Cholesterol – fact from fiction
For many years now, cholesterol has been the bad guy responsible for clogging our arteries leading to cardiovascular disease. However, studies are now showing that it is not the direct cause but merely a component of a complex process that involves factors which we will discuss. Recent studies have shown that dietary cholesterol (in 90% or more of the population) does not necessarily correlate with the level of cholesterol in blood. In other words, it seems that we have been avoiding certain foods, such as eggs, to keep our cholesterol levels under control when it really does not affect our cholesterol levels anyway.
Please Note: there is a particular genetic trait that does cause an increase in LDL (“bad fats”) when too much cholesterol is taken in the diet and this affects a small proportion of people.
The American Heart Association announced in 1999 (at the annual stroke conference) that people with LOW levels of cholesterol were more likely to develop hemorrhagic (bleeding) stroke, while high levels of cholesterol predisposed people to ischemic (starved of blood) stroke. Other studies have shown that LOW levels of cholesterol are linked to higher than normal levels of cancer, depression and suicide.
Cholesterol is important in the following ways:
- Cholesterol is produced by the liver and is important to normal functioning of our system. The liver pumps out cholesterol in response to exposure to toxic substances such as heavy metals and it acts as a sponge to absorb them so that they may be transported out of the body. For this reason, anyone contemplating having their amalgam fillings replaced with the more friendly materials would probably be well advised to increase their dietary intake of eggs and possibly eat a little more good quality saturated fat such as King Island cream on their strawberries, prior to having the procedure done (BTW, I don’t have shares in King Island cream production). Mercury is released during the process and fats and cholesterol are used by the body for protection.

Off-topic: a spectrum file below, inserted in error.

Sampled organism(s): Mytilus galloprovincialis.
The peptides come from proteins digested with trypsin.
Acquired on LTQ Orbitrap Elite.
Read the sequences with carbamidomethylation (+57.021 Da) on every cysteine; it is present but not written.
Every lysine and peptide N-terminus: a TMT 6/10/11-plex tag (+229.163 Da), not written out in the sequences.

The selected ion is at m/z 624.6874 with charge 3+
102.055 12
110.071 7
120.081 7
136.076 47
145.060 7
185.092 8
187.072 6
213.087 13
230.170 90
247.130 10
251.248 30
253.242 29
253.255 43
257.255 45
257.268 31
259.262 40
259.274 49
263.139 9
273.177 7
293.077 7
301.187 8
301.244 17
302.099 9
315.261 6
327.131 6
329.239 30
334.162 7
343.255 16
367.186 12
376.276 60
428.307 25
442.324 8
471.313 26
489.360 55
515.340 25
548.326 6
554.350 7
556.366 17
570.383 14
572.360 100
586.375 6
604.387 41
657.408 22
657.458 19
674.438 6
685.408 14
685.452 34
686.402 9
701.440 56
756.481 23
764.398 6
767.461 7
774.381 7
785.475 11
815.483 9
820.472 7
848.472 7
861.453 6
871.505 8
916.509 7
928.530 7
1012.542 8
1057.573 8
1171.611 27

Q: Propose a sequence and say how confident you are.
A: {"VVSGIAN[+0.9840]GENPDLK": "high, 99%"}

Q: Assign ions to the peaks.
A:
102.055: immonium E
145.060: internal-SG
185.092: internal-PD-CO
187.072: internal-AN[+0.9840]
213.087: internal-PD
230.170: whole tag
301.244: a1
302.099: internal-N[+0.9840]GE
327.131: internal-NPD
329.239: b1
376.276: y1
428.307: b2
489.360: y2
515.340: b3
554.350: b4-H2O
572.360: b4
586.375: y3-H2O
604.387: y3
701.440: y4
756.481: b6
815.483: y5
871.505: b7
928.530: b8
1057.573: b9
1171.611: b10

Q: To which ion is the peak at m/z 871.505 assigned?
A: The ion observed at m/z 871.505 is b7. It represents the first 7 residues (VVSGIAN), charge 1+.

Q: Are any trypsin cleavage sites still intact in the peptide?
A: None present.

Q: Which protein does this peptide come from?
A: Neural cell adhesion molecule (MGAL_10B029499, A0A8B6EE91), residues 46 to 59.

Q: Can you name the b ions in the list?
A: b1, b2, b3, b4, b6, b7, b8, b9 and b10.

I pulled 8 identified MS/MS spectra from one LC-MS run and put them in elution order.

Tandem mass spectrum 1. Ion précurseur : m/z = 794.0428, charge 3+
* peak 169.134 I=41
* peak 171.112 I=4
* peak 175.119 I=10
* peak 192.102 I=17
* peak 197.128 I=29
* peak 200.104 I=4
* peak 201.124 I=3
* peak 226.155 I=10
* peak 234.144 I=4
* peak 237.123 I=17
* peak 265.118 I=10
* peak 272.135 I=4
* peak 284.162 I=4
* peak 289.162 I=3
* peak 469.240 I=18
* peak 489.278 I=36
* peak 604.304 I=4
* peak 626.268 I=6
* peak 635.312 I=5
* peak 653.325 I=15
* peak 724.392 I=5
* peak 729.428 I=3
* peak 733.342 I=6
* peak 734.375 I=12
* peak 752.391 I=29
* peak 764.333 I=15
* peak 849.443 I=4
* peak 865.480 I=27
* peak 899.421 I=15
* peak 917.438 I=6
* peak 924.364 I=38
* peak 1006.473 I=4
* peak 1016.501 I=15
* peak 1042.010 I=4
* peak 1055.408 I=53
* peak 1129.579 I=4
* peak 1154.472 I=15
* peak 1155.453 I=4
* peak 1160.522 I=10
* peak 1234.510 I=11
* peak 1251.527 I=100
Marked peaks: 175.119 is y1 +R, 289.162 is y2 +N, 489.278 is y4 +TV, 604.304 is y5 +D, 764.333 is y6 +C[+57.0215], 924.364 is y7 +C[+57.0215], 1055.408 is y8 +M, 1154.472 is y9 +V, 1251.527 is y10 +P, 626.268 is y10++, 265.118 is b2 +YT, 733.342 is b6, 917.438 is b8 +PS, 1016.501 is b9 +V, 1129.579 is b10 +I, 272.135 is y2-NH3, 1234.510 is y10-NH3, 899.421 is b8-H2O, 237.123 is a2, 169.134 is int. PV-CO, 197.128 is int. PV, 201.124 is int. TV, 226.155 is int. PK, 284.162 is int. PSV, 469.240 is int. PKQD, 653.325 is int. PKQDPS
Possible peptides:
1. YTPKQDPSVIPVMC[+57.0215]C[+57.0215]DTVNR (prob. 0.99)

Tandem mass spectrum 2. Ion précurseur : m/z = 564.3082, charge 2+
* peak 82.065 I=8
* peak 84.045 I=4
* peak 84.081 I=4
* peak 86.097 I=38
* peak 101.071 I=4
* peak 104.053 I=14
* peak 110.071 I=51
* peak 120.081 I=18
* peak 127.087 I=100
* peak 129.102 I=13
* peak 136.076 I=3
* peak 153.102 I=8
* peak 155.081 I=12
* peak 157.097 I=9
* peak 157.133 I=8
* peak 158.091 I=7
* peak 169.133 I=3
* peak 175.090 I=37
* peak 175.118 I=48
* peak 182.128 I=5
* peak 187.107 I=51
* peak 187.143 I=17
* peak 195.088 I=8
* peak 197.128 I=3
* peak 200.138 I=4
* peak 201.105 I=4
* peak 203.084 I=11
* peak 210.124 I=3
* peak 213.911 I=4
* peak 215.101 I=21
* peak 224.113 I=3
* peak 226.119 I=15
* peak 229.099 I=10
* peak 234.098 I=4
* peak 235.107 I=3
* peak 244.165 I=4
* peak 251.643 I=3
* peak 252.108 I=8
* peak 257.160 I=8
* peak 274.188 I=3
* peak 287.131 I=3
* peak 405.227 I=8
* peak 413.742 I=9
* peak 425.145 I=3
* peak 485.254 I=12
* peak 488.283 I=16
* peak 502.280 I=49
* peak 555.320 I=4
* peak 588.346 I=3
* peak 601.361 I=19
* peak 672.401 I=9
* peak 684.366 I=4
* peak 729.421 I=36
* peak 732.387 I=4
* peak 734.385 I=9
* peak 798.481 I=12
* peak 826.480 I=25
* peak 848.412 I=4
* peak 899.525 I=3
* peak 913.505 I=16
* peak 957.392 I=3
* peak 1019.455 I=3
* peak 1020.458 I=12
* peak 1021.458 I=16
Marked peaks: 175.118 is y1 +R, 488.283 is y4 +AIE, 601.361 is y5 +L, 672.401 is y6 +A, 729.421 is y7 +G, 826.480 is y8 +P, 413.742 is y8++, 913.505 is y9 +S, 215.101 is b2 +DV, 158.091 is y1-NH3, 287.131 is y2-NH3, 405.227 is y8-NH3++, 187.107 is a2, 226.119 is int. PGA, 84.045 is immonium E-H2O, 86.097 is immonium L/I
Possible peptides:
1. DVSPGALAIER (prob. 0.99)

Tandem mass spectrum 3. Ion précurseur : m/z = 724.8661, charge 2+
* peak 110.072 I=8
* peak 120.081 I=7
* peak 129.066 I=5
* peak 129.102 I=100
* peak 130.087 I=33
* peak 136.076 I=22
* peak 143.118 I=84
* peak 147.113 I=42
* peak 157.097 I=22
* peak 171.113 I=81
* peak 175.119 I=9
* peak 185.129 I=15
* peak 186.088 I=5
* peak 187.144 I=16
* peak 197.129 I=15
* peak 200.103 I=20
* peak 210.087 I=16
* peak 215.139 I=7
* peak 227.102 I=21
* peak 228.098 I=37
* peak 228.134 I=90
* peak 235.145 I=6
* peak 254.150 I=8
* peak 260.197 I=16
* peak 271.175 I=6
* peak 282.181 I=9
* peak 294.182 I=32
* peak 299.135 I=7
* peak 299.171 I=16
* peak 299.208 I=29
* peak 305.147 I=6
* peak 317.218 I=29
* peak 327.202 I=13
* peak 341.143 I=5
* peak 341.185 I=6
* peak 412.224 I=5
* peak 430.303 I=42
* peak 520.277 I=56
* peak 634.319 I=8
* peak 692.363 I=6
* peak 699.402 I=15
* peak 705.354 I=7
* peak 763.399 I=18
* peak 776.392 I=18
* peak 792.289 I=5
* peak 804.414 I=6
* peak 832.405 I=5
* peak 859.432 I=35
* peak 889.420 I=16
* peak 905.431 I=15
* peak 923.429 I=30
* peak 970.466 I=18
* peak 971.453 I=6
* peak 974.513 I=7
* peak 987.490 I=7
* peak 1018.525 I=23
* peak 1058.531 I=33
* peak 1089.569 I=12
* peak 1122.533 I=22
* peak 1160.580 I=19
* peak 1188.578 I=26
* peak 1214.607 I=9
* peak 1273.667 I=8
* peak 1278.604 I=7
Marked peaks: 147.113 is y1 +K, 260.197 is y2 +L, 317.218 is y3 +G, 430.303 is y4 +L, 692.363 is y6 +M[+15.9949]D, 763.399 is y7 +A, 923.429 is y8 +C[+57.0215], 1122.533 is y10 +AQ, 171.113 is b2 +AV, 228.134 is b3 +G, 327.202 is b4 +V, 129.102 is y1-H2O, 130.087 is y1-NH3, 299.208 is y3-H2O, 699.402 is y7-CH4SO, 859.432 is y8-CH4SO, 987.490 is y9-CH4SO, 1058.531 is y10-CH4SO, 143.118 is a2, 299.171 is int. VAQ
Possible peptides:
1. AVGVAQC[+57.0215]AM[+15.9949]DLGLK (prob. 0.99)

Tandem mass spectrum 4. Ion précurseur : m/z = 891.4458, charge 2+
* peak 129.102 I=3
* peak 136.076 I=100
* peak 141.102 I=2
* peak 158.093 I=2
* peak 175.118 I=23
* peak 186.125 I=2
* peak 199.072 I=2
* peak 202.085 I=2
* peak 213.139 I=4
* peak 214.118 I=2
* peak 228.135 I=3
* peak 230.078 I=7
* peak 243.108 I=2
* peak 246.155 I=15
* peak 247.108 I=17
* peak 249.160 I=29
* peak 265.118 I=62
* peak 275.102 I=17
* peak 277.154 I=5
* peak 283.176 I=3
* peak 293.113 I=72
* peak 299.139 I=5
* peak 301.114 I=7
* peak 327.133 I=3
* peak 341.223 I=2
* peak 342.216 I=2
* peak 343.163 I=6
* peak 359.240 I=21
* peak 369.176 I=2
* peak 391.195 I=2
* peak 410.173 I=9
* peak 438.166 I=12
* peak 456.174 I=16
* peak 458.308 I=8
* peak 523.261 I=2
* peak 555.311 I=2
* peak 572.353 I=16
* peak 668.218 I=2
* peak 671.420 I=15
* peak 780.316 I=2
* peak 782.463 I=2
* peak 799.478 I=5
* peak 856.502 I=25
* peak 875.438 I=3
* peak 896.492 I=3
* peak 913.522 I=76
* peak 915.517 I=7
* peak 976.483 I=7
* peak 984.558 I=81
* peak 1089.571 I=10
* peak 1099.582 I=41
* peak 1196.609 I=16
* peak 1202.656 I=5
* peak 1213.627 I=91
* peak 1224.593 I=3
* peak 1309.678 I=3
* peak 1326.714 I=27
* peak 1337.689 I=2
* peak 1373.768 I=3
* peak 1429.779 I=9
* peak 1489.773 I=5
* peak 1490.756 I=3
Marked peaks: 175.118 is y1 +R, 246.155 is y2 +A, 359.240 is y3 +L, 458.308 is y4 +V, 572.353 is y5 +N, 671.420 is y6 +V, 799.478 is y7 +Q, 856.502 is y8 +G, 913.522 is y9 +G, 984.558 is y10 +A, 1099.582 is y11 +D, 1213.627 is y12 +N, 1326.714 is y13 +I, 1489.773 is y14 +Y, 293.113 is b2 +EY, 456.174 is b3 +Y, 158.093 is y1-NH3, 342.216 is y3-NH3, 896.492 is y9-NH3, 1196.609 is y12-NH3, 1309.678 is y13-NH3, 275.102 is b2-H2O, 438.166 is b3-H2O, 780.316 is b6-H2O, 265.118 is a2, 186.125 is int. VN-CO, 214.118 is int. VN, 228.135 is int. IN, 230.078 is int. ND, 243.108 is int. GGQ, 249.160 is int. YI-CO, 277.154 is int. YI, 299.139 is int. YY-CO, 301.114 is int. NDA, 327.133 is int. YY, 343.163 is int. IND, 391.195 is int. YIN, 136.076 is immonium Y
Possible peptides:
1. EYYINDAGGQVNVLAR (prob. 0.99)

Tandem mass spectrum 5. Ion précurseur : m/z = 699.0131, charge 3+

- Cholesterol is also needed by the body for the production of hormones such as testosterone, progesterone, oestrogen and DHEA.
- The brain requires relatively large amounts of cholesterol.
- Most people seem know that “free radicals” are bad things that destroy our body tissues and that things called “antioxidants” neutralize these free radicals. Cholesterol provides the platform or the meeting place whereby the good antioxidants meet the bad free radicals and the neutralization takes place.
- Cholesterol is also essential in the production of Vitamin D.
So hopefully you are starting to realize that cholesterol is fairly important and is naturally regulated by our liver as part of our immune responses and also that cholesterol should not necessarily be forced to low levels as it has an extremely important protective effect.
Statins are prescribed drugs that lower cholesterol by blocking a key step in the pathway of cholesterol production. Many practitioners do not acknowledge that it is possible to lower cholesterol more than the body requires. There are other more body-friendly substances that have been shown to be as effective as the statins, such as policosanol – worthwhile discussing with your health practitioner if you are taking cholesterol lowering drugs. Unfortunately, statins also lower the body’s level of a substance called coenzyme Q10 which is a powerful and naturally occurring antioxidant and is used to protect the heart muscle against degeneration and provides the body with energy.